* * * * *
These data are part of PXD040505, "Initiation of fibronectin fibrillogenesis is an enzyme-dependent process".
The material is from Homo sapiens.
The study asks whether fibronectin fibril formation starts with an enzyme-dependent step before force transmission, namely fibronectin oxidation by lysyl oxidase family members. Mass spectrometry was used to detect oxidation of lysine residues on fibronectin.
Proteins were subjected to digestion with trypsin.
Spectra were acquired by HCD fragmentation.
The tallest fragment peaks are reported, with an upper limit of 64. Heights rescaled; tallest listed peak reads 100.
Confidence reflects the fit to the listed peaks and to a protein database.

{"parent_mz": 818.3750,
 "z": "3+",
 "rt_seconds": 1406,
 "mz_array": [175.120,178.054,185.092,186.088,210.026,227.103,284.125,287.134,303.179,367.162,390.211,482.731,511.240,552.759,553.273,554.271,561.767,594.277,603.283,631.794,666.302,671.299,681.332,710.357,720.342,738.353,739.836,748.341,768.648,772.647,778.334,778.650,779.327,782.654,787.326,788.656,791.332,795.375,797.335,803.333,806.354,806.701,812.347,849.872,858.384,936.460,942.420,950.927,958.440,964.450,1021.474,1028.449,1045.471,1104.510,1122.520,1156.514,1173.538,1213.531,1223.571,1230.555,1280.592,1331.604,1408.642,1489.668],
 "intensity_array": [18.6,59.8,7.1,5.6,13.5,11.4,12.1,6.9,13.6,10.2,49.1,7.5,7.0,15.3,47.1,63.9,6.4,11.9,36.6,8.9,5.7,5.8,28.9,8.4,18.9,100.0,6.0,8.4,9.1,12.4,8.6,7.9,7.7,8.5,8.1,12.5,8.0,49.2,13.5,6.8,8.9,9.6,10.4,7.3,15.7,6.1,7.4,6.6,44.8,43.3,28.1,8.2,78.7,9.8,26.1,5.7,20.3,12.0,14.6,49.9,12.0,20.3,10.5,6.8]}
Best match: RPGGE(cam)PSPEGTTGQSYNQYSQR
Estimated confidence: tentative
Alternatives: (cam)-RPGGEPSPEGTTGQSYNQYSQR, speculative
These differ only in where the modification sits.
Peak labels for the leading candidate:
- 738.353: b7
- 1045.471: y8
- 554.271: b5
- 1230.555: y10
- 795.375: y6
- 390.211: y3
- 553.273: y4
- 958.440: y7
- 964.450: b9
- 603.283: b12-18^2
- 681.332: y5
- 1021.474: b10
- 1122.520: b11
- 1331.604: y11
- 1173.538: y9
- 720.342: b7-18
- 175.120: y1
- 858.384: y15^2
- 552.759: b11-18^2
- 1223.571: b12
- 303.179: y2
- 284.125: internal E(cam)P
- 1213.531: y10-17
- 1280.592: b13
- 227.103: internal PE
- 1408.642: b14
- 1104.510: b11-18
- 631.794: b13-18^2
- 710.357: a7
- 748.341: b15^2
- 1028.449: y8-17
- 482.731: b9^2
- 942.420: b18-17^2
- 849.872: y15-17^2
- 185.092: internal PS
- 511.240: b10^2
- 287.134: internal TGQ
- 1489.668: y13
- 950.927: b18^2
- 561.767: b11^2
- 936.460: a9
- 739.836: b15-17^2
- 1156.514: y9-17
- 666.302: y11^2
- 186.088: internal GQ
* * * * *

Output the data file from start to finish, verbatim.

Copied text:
These data are part of PXD040505, "Initiation of fibronectin fibrillogenesis is an enzyme-dependent process".
The material is from Homo sapiens.
The study asks whether fibronectin fibril formation starts with an enzyme-dependent step before force transmission, namely fibronectin oxidation by lysyl oxidase family members. Mass spectrometry was used to detect oxidation of lysine residues on fibronectin.
Proteins were subjected to digestion with trypsin.
Spectra were acquired by HCD fragmentation.
The tallest fragment peaks are reported, with an upper limit of 64. Heights rescaled; tallest listed peak reads 100.
Confidence reflects the fit to the listed peaks and to a protein database.

{"parent_mz": 818.3750,
 "z": "3+",
 "rt_seconds": 1406,
 "mz_array": [175.120,178.054,185.092,186.088,210.026,227.103,284.125,287.134,303.179,367.162,390.211,482.731,511.240,552.759,553.273,554.271,561.767,594.277,603.283,631.794,666.302,671.299,681.332,710.357,720.342,738.353,739.836,748.341,768.648,772.647,778.334,778.650,779.327,782.654,787.326,788.656,791.332,795.375,797.335,803.333,806.354,806.701,812.347,849.872,858.384,936.460,942.420,950.927,958.440,964.450,1021.474,1028.449,1045.471,1104.510,1122.520,1156.514,1173.538,1213.531,1223.571,1230.555,1280.592,1331.604,1408.642,1489.668],
 "intensity_array": [18.6,59.8,7.1,5.6,13.5,11.4,12.1,6.9,13.6,10.2,49.1,7.5,7.0,15.3,47.1,63.9,6.4,11.9,36.6,8.9,5.7,5.8,28.9,8.4,18.9,100.0,6.0,8.4,9.1,12.4,8.6,7.9,7.7,8.5,8.1,12.5,8.0,49.2,13.5,6.8,8.9,9.6,10.4,7.3,15.7,6.1,7.4,6.6,44.8,43.3,28.1,8.2,78.7,9.8,26.1,5.7,20.3,12.0,14.6,49.9,12.0,20.3,10.5,6.8]}
Best match: RPGGE(cam)PSPEGTTGQSYNQYSQR
Estimated confidence: tentative
Alternatives: (cam)-RPGGEPSPEGTTGQSYNQYSQR, speculative
These differ only in where the modification sits.
Peak labels for the leading candidate:
- 738.353: b7
- 1045.471: y8
- 554.271: b5
- 1230.555: y10
- 795.375: y6
- 390.211: y3
- 553.273: y4
- 958.440: y7
- 964.450: b9
- 603.283: b12-18^2
- 681.332: y5
- 1021.474: b10
- 1122.520: b11
- 1331.604: y11
- 1173.538: y9
- 720.342: b7-18
- 175.120: y1
- 858.384: y15^2
- 552.759: b11-18^2
- 1223.571: b12
- 303.179: y2
- 284.125: internal E(cam)P
- 1213.531: y10-17
- 1280.592: b13
- 227.103: internal PE
- 1408.642: b14
- 1104.510: b11-18
- 631.794: b13-18^2
- 710.357: a7
- 748.341: b15^2
- 1028.449: y8-17
- 482.731: b9^2
- 942.420: b18-17^2
- 849.872: y15-17^2
- 185.092: internal PS
- 511.240: b10^2
- 287.134: internal TGQ
- 1489.668: y13
- 950.927: b18^2
- 561.767: b11^2
- 936.460: a9
- 739.836: b15-17^2
- 1156.514: y9-17
- 666.302: y11^2
- 186.088: internal GQ